Finding a Rescue

Your Doberman will be a lifetime commitment — don’t rush impatiently to acquire the first dog available

Photo by Dee Knighten

Doberman Pinschers are not for everyone. This is a dog that requires lots of work on the owner’s part to raise a well-rounded, happy Doberman.

These dogs are not meant to live away from their human pack, nor can they mentally or physically tolerate living outdoors. They are very intelligent and need daily mental and physical stimulation or they can become bored and destructive.

If you’re planning to adopt a Doberman, you need to be willing to commit, for at least the next ten years, to providing the proper activity and stimulation to keep your Doberman happy. This is a highly active breed, if you’re looking for a couch potato, you will not find it in the Doberman breed. They need to be socialized at a very young age; if they are not, they can potentially be fearful or aggressive as they grow up to be adults.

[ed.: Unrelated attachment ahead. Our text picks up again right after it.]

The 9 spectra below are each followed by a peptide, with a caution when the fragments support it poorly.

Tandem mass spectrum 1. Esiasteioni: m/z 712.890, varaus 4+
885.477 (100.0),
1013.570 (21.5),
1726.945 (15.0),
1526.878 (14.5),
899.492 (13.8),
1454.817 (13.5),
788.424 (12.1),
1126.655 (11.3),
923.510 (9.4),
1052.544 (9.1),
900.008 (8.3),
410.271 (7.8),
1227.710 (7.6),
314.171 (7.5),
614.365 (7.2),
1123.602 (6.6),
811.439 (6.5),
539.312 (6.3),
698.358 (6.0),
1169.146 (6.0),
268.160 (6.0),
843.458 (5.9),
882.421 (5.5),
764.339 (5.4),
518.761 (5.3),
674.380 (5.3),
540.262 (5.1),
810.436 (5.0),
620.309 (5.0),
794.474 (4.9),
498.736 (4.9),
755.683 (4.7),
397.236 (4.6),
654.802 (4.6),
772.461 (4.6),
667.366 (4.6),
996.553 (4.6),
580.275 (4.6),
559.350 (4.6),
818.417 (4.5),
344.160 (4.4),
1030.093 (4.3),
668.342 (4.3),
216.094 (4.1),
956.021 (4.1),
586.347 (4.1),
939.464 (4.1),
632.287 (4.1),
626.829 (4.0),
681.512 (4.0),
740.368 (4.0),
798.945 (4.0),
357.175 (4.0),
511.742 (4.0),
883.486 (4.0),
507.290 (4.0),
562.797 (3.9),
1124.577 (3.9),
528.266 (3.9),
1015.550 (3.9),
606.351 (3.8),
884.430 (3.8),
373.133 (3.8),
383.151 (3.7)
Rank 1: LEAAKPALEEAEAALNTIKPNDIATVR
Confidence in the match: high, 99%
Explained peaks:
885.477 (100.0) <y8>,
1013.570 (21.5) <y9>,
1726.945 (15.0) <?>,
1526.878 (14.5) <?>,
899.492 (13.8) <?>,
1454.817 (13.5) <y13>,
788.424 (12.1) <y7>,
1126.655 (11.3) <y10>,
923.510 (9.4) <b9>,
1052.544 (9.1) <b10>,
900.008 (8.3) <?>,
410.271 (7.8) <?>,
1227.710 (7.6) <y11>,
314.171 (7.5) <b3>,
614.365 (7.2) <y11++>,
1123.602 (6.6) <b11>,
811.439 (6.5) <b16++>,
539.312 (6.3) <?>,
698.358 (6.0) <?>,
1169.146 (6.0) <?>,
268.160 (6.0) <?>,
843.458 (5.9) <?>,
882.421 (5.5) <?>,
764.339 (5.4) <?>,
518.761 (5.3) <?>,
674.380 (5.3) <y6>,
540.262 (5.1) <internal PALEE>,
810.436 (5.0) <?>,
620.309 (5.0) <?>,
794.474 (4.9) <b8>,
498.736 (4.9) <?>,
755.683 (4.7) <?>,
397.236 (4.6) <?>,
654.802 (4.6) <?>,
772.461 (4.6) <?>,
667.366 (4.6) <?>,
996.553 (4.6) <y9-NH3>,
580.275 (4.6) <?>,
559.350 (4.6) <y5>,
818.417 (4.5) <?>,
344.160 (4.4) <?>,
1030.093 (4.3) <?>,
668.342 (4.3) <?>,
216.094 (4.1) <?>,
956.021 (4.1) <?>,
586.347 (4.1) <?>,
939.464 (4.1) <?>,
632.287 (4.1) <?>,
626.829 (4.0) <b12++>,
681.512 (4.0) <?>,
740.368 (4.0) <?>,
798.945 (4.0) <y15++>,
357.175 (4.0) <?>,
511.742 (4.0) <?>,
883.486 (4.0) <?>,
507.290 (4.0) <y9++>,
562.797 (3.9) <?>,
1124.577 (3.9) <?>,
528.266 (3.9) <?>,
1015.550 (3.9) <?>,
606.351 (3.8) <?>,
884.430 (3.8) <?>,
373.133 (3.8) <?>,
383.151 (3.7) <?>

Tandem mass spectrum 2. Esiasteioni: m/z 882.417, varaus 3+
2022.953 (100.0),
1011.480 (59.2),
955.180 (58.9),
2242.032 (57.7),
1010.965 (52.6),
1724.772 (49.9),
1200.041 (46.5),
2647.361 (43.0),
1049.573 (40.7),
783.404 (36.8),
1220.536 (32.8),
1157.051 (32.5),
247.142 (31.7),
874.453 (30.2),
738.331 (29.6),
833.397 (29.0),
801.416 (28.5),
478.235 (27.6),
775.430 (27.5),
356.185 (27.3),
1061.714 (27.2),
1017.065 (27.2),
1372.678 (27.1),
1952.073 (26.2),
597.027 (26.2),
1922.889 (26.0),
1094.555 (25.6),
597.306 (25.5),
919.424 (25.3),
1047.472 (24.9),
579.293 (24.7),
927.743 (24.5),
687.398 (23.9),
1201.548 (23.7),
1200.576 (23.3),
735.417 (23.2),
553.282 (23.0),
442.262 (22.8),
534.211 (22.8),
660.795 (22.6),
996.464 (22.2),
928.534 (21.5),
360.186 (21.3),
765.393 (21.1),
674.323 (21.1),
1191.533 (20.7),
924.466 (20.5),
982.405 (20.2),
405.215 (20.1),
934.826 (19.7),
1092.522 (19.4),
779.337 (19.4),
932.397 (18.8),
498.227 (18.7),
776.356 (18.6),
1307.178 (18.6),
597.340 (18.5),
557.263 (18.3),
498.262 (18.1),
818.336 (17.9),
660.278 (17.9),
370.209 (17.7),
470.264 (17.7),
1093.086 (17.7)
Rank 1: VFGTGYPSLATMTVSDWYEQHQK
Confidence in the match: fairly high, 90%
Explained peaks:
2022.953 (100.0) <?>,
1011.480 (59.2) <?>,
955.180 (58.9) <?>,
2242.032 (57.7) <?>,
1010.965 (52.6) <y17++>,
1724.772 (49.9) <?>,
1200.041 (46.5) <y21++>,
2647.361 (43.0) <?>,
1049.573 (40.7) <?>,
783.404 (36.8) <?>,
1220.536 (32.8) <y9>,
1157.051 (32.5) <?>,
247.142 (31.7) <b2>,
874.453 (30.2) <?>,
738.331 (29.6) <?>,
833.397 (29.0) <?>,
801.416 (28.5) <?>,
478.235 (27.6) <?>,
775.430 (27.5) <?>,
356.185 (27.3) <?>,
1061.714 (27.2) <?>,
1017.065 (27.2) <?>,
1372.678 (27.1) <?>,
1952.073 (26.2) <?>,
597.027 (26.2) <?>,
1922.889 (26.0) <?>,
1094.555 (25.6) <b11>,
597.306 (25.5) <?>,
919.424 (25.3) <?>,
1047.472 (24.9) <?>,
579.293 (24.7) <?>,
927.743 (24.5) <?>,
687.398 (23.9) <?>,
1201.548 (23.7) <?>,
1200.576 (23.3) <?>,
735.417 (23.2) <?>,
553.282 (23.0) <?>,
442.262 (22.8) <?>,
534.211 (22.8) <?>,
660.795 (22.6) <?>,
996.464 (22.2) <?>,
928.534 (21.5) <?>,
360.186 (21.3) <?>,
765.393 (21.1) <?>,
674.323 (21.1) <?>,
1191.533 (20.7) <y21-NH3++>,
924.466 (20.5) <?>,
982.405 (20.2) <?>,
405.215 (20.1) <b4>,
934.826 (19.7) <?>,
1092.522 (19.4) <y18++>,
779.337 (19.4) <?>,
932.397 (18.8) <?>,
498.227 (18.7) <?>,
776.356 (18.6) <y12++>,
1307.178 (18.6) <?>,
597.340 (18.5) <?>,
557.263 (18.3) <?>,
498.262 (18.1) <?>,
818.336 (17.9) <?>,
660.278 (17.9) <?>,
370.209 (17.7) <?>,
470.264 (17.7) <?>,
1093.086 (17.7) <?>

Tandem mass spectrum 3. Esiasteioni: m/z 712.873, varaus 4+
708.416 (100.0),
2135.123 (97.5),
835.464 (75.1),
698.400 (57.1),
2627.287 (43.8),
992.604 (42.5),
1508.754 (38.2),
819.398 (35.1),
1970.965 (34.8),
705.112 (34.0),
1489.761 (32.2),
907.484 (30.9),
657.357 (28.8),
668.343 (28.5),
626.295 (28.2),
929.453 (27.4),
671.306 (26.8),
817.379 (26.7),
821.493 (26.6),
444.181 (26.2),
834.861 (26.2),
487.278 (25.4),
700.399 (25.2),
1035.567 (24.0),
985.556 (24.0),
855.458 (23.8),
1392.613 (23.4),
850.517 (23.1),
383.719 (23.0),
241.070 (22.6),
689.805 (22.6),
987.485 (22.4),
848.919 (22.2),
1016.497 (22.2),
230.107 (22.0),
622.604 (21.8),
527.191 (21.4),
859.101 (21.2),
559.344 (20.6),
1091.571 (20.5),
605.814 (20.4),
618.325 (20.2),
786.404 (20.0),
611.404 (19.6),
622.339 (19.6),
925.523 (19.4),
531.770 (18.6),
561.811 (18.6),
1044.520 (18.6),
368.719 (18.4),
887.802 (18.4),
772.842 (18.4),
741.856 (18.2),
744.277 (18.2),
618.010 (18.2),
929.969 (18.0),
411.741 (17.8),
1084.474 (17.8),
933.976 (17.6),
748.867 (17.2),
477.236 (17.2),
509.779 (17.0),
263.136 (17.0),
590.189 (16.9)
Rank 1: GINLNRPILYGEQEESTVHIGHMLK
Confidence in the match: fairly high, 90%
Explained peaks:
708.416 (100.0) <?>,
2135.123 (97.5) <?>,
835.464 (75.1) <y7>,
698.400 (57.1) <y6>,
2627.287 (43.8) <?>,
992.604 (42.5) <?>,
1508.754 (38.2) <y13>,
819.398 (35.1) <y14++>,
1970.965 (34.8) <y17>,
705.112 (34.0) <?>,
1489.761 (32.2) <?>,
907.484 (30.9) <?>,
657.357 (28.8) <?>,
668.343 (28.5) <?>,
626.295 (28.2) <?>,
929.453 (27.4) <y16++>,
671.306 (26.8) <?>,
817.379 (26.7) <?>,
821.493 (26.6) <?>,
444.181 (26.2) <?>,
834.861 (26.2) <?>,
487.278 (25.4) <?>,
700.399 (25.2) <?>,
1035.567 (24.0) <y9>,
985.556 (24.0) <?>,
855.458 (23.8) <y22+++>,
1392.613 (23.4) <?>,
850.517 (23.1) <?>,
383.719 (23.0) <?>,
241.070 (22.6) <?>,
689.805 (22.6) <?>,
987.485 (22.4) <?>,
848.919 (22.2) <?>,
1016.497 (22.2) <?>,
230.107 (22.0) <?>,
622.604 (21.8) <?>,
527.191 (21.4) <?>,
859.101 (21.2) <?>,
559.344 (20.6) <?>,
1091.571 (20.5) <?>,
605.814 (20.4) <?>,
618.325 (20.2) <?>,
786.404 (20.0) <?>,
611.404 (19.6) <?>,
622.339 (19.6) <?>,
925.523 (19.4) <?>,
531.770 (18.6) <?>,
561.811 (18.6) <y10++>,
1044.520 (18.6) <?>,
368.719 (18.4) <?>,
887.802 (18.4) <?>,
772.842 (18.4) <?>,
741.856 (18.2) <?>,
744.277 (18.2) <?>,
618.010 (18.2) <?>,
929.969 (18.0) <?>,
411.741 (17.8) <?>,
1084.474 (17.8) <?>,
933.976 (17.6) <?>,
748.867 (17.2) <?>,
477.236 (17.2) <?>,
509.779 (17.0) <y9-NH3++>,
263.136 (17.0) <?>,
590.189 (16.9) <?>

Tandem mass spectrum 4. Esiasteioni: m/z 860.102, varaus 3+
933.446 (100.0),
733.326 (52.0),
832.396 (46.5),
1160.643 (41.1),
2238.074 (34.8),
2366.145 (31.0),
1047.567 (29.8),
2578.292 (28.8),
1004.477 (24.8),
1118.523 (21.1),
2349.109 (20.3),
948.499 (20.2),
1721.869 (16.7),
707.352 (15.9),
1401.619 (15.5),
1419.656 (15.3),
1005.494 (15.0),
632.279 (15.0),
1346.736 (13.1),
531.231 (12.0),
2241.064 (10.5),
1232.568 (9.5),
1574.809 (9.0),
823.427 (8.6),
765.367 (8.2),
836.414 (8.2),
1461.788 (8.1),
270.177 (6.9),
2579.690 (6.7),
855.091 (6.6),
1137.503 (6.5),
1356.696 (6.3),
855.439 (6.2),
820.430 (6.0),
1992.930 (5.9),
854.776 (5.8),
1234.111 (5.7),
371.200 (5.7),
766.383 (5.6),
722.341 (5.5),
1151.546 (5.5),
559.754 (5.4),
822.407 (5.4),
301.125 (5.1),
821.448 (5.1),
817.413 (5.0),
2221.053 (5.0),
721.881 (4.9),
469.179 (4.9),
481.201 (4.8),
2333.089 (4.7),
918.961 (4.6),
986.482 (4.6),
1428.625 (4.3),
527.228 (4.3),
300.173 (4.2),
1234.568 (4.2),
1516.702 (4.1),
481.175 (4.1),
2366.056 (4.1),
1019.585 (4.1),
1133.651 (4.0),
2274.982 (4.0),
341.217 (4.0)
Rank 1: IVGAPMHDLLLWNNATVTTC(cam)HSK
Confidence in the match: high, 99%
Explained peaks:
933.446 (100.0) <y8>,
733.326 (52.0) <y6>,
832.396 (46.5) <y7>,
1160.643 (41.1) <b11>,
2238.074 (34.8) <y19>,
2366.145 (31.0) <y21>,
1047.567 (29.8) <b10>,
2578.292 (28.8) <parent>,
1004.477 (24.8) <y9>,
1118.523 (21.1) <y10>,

Rescue groups usually have dogs 15 months of age and older — dogs that were once puppies but became no longer convenient. Sometimes they do have puppies, so preregister, and make it known what you are looking for. The dogs in rescue foster homes will have been “test driven.” The rescue group should be able to give you information as to the dog’s background and to its behavior in rescue. If you decide to give a rescued Doberman a second chance, please, do not adopt on impulse. Don’t fall in love with a nicely posed picture or a carefully written hard-luck life story. Your Doberman will be a lifetime commitment — don’t rush impatiently to acquire the first dog you find available.

Most Doberman rescue groups are independent organizations run by volunteers. Unlike city or county shelters, these rescue groups are not generally open to the public and do not keep regular business hours for drop-ins or drop-offs.

If you are interested in adopting or surrendering a Doberman, you should always call first to discuss your situation and requirements. Often the number listed will be a volunteer’s private home or cell number — please be respectful of their time and expenses. Often the Dobermans in foster care will be located in foster homes spread throughout the area served, so unless arrangements are made, do not expect to view the whole “stock” in one visit.


Photos, unless otherwise noted, by DPCNC member Liz Manning